Texas officials say a deep freeze starting Sunday crippled utilities' power generation, causing rolling blackouts or continuous outages. The issues affect a Texas-only grid that covers 90% of the state and is isolated form the rest of the country, so the grid cannot import power from elsewhere to make up for the shortage.
Days without power in freezing conditions have sent Texans scrambling for alternative heating, through generators, fireplaces, living in running cars, or sheltering in powered warming centers or businesses.
Millions of Texans also are facing water disruptions, with boil water notices, broken pipes and failing systems, state officials said. The cities of Austin and San Antonio issued boil water notices to their 2.5 million residents on Wednesday evening.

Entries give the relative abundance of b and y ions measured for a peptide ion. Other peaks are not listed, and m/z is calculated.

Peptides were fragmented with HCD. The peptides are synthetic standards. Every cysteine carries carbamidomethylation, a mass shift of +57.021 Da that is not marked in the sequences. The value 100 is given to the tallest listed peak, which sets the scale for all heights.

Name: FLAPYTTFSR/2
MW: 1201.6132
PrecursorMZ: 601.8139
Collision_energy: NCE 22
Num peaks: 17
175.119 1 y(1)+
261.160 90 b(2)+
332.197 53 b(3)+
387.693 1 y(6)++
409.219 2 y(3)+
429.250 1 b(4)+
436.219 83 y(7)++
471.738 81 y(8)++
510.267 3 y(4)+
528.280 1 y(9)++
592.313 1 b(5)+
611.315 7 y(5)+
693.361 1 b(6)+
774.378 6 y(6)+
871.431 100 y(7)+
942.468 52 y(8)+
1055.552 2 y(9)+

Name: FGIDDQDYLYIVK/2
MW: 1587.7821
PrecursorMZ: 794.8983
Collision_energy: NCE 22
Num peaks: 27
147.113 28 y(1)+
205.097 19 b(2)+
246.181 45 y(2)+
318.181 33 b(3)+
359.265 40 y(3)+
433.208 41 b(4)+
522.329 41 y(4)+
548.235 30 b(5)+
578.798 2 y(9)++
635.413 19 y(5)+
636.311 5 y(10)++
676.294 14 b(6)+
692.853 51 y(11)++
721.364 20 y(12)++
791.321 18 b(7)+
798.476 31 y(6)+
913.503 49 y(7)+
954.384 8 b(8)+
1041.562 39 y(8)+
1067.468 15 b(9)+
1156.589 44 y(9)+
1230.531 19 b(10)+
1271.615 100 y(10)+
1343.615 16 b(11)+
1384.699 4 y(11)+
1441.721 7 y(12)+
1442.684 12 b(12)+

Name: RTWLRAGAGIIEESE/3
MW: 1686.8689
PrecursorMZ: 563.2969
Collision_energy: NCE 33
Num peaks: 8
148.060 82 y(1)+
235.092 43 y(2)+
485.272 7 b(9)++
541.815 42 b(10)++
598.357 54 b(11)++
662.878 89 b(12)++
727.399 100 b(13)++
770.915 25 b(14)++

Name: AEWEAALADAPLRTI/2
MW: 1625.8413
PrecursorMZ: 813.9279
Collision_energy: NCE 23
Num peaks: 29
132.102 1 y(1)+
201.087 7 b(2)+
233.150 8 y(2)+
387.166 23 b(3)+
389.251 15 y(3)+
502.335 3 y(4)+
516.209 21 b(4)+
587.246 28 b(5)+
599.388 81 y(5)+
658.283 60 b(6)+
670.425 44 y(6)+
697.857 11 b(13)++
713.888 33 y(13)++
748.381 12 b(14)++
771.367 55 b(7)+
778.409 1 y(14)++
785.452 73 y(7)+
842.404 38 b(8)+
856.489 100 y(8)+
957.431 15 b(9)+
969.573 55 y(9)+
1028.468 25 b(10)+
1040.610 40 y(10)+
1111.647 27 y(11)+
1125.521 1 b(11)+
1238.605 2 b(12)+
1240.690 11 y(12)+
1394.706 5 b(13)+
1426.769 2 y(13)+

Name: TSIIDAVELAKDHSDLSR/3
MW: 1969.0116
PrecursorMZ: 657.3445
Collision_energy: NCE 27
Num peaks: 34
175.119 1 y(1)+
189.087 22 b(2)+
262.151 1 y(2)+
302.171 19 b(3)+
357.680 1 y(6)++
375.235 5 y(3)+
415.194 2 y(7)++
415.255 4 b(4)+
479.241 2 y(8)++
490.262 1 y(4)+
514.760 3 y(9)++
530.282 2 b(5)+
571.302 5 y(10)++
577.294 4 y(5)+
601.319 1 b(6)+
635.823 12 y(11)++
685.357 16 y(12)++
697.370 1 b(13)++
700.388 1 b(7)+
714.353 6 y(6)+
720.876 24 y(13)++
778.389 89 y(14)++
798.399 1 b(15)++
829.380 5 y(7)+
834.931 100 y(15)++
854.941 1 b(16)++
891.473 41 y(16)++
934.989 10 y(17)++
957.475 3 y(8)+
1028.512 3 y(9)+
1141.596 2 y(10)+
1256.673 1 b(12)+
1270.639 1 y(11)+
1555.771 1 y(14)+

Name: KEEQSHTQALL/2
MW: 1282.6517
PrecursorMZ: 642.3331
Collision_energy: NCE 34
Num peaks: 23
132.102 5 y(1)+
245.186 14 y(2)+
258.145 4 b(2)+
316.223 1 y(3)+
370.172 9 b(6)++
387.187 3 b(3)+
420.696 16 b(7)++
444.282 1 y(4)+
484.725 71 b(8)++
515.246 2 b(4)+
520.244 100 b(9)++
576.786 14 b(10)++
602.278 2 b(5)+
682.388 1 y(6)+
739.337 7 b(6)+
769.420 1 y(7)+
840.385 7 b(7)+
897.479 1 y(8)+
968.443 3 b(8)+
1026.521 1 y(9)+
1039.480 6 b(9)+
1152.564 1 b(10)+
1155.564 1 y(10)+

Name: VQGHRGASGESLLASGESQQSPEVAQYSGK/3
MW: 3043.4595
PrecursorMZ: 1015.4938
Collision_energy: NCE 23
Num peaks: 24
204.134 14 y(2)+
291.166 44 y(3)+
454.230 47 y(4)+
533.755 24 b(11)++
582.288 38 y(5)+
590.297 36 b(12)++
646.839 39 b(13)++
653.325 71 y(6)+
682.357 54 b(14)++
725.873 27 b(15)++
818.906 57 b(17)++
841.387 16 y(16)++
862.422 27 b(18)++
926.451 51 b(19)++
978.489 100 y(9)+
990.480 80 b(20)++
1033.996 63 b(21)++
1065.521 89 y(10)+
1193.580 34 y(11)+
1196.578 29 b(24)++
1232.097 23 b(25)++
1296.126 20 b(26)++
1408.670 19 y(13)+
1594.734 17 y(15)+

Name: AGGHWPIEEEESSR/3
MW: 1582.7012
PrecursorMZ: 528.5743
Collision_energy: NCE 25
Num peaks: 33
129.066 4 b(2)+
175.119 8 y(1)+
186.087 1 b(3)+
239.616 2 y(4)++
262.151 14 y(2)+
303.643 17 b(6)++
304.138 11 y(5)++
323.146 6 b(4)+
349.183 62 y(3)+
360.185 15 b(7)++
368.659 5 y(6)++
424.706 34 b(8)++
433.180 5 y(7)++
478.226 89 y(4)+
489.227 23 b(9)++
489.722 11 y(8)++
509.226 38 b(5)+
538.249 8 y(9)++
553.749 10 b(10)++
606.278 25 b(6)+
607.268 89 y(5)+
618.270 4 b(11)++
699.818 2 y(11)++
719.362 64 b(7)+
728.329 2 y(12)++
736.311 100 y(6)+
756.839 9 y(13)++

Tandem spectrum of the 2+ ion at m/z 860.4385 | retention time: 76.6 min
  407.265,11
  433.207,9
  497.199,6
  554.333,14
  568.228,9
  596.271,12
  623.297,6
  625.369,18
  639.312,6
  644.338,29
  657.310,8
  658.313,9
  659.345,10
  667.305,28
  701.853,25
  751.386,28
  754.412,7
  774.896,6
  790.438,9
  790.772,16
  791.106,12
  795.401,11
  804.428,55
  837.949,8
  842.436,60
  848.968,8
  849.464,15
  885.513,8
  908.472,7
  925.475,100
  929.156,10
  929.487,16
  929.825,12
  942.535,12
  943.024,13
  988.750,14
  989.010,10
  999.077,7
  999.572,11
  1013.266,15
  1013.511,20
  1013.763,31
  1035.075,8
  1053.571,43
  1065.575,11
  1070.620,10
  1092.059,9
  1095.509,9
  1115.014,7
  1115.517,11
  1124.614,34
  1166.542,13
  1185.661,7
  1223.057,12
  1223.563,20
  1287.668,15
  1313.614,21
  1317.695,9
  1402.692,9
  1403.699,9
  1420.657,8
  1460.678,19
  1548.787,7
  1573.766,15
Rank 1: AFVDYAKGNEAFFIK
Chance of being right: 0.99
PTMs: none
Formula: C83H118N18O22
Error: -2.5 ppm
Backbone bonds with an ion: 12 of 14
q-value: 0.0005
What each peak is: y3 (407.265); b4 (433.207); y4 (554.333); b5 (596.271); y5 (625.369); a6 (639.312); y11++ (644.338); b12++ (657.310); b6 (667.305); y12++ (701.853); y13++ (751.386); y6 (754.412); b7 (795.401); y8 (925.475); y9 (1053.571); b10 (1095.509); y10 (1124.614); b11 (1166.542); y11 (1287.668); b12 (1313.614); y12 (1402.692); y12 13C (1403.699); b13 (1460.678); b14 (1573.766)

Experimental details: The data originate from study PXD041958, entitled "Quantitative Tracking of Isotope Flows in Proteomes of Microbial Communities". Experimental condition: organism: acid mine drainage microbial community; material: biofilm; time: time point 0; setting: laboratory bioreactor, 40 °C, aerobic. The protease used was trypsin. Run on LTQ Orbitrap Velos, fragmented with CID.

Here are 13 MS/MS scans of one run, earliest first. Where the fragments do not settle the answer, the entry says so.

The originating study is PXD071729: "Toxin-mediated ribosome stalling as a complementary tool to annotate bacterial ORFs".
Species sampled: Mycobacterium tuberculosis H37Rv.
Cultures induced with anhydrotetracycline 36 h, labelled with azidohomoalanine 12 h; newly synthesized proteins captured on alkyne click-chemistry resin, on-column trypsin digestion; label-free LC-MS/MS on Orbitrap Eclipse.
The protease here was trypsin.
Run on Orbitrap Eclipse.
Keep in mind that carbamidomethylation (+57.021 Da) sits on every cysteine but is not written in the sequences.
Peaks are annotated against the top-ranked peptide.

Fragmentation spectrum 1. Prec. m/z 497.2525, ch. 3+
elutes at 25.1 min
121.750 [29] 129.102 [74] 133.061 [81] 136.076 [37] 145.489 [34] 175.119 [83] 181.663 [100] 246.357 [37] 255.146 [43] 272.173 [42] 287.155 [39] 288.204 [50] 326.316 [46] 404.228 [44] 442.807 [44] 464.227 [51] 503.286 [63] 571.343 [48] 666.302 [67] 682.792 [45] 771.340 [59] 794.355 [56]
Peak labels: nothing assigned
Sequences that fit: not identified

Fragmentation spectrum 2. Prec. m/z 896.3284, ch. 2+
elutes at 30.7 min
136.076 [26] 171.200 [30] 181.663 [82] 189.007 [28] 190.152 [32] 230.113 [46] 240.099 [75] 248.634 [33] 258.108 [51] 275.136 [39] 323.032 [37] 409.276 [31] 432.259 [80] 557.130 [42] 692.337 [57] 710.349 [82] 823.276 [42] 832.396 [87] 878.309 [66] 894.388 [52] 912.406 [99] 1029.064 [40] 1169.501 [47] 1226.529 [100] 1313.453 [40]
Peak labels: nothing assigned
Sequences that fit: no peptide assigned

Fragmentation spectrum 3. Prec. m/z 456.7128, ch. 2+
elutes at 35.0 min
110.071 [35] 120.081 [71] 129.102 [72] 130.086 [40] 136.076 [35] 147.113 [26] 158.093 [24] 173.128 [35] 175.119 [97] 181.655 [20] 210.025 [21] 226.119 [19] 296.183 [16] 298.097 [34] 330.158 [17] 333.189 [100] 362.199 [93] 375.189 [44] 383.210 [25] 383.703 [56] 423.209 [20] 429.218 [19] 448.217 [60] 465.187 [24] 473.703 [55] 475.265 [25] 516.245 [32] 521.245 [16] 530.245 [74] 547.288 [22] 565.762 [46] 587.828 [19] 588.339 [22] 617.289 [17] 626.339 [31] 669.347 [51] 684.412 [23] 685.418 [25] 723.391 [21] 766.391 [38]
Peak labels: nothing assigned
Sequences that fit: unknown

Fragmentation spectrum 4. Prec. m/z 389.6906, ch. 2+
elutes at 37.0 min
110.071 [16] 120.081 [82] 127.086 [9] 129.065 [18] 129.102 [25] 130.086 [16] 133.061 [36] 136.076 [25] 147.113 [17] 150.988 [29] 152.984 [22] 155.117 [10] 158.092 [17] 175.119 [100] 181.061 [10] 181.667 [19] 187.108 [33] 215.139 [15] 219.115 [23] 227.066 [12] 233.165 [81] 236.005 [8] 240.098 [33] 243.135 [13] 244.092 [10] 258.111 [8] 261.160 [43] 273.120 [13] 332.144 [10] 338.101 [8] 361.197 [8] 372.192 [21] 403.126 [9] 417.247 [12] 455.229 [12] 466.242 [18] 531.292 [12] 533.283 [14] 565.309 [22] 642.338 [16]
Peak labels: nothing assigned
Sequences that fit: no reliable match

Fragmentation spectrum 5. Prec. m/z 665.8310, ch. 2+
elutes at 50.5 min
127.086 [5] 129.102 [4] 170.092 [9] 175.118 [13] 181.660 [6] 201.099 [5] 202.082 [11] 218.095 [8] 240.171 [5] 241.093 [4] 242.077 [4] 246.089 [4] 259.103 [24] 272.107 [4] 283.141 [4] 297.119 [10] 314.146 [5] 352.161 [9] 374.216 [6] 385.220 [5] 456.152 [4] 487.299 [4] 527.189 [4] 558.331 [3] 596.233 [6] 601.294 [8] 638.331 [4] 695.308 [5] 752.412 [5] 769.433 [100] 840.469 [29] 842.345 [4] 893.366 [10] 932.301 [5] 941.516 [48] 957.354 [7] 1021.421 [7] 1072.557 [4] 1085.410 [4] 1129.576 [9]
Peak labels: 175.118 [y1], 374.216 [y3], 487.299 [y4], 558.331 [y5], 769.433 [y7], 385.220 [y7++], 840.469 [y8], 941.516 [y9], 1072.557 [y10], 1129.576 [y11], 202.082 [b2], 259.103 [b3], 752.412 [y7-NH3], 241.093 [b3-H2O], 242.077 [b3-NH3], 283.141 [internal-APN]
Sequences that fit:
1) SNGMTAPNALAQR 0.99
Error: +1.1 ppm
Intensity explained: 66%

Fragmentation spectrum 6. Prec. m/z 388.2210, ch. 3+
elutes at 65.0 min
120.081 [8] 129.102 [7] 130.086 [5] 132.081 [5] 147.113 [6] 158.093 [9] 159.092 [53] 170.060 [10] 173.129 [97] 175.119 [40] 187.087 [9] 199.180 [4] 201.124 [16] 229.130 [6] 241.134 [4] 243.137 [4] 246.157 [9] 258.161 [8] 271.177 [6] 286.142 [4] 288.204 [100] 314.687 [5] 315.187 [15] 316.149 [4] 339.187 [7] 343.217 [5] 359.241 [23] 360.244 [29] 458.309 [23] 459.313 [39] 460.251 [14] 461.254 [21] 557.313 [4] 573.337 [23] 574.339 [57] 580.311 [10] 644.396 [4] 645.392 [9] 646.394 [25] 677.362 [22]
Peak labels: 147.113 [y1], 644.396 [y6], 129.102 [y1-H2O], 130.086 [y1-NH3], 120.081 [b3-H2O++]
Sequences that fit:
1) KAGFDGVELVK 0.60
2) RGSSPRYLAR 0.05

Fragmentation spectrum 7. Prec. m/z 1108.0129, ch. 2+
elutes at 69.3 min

Difficult weather conditions across the country, meanwhile, have had serious implications for the coronavirus pandemic: Some shipments of Covid-19 vaccines have been delayed, and some clinics have had to cancel vaccine appointments.
Here's what the National Weather Service says to expect from Thursday's storm:
-- Snow across the mid-Atlantic states, with the heaviest -- about 6-12 inches -- possible from the Appalachians of Virginia and West Virginia to northern Maryland and southern Pennsylvania.
-- Snow also should hit the Northeast in the afternoon and night, with 3-6 inches possible from downstate New York to southern New England.
-- Dangerous ice accumulations -- up to three-quarters of an inch -- are possible from North Carolina's northern Piedmont region to southern Virginia, threatening extensive power line and tree damage and treacherous roads.